New Research Suggests Link Between Cannabis and Heart Attacks


By Hunter Dublin | May 12, 2022


The researchers found that people who use marijuana regularly are at an increased risk for heart attacks. They say this may be due to THC's ability to trigger inflammation in blood vessel cells, which can cause complications like clogged arteries or stroke symptoms - especially if you're already prone towards high cholesterol rates.


The new study analyzed data from around 500,000 people and found that 35% of those who used marijuana more than once per month were at a much higher risk of having a heart attack before age 50. The researchers controlled for age as well as gender or body weight to see if there was any relationship between these two factors alone but still discovered an association between smoking weed regularly and getting cardiovascular and hypertension problems later down the line- even after controlling everything else.


The final part of our research was an investigation to find molecules that could block the pro-inflammatory properties without interrupting psychoactive effects. The main action THC has, as mentioned in CB1 receptors can be blocked by certain substances with similarities like structure and function.


The researchers found that genistein, a naturally occurring substance in soybeans and not effectively crossing the blood-brain barrier could possibly block THC’s inflammatory effects on endothelial cells while still enjoying psychoactive properties of marijuana.


Subsequently, some mouse research papers verified their hypothesis showing this with no disruption to central nervous system function despite high doses being taken by animals treated digitally via injections or orally; these findings were encouraging considering many people who smoke pot have reported feeling inflammation after consuming too much weed.


The researchers found that genistein does not block the normal pain-killers or sedating effects of THC, which could make it more useful as a medicinal marijuana ingredient. It is also unlikely to cause adverse side effects like those caused by other CB1 antagonists because 99% of this plant's impact stays outside your brain.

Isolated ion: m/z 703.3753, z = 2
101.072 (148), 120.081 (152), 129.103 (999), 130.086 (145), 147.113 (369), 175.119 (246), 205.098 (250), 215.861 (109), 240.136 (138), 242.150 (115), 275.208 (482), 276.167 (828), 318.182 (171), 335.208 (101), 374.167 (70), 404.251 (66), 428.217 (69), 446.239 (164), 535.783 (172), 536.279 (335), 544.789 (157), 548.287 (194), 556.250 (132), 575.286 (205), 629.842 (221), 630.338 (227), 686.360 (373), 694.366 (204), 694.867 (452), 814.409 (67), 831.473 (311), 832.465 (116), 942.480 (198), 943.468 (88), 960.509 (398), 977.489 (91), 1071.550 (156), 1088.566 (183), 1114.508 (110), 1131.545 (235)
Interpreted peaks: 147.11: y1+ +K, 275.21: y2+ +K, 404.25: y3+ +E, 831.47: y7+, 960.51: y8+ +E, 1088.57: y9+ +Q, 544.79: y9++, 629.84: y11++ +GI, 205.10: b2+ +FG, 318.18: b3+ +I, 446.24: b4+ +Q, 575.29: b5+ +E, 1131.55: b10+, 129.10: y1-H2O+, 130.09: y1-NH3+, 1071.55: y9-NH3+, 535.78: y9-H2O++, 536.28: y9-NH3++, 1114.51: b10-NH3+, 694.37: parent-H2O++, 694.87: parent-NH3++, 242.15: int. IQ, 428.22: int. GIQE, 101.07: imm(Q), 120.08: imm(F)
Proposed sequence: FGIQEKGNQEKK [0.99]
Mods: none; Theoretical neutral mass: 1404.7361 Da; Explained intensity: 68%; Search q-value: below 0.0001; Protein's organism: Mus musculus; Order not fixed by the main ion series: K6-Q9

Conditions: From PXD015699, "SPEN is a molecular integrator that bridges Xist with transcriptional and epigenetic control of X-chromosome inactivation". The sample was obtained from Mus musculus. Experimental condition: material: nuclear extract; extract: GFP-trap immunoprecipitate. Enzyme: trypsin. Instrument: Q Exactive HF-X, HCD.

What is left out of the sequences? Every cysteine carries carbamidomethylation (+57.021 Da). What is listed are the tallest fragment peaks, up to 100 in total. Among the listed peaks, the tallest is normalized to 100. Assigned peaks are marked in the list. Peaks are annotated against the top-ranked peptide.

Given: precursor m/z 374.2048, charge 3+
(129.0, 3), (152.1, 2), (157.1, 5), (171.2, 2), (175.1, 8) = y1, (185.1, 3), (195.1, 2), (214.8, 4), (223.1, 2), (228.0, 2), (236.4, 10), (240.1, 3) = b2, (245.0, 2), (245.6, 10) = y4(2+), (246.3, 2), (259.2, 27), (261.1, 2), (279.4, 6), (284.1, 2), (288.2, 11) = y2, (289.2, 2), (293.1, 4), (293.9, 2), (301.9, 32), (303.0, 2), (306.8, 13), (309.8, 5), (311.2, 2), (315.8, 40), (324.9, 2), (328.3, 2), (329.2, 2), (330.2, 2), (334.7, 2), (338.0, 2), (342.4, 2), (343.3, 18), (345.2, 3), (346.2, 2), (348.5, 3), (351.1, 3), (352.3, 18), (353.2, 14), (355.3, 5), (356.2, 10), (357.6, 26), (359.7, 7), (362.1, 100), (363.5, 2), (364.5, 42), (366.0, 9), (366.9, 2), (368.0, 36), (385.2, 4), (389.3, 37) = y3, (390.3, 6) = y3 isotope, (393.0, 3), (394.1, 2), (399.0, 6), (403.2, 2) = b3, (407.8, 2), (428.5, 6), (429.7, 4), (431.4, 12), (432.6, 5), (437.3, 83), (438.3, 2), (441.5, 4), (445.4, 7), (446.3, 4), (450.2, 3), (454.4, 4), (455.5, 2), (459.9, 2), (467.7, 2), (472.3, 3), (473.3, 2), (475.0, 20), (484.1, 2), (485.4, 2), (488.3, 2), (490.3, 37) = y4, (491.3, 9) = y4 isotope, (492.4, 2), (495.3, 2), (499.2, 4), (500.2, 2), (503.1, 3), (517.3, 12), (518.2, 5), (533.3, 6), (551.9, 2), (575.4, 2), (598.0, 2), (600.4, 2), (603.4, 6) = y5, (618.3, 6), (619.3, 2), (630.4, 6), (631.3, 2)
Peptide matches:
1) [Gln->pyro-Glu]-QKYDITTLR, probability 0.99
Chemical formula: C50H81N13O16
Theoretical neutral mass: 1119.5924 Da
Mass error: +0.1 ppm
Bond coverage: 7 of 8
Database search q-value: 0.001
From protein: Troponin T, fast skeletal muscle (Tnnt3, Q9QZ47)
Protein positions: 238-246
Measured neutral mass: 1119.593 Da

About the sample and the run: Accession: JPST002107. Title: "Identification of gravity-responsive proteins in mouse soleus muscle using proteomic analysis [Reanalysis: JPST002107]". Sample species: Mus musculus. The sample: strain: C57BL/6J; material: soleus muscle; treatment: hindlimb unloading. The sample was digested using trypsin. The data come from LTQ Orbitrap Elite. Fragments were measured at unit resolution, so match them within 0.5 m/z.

Also, research has shown that CBD, another key cannabinoid found in marijuana can counter the potential cardiovascular effects of THC. The researchers also indicate a clinical trial is needed to explore this further and determine how it may affect users as well as their risk for heart problems or other illness such as diabetes.


The negative psychiatric effects of marijuana are increasingly being studied. Recent research suggests that the newer, more potent strains contain higher levels THC which may lead to adverse mental health issues over time if not balanced with CBD-rich plants like those found in medical cannabis dispensaries or prescribed by doctors during treatment sessions.


The authors of this study are warning medical and recreational marijuana users to be aware that there may be potentially harmful effects on their cardiovascular system. Future research should focus in trying mitigate these adverse outcomes, said Joseph Wu senior author.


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